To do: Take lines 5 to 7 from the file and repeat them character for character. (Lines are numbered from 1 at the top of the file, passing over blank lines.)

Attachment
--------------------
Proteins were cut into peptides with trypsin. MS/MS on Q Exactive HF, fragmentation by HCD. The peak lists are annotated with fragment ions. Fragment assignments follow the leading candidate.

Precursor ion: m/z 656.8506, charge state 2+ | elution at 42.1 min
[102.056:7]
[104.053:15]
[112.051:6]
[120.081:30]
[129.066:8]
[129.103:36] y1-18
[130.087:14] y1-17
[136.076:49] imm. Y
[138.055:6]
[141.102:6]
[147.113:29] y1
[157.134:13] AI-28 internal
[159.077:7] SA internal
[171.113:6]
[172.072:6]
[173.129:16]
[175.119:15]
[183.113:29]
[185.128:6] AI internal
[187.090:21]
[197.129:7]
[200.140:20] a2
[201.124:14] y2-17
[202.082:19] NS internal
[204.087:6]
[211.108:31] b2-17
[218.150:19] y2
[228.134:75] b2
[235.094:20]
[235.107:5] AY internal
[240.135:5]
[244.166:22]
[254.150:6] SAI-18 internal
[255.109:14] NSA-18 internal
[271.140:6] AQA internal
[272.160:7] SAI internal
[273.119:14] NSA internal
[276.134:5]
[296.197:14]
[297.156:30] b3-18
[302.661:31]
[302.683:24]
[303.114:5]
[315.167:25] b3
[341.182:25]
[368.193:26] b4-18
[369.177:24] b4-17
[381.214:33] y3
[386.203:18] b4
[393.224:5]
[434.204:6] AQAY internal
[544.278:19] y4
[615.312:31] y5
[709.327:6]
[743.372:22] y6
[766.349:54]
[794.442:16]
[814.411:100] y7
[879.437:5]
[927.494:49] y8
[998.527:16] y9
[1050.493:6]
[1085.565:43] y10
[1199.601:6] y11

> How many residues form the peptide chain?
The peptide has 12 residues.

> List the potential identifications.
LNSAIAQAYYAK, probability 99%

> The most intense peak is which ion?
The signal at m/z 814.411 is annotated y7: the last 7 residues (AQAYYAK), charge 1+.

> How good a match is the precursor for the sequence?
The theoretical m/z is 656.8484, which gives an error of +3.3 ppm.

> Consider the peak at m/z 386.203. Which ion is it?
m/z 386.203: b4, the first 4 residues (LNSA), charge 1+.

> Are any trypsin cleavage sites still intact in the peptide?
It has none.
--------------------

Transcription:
[112.051:6]
[120.081:30]
[129.066:8]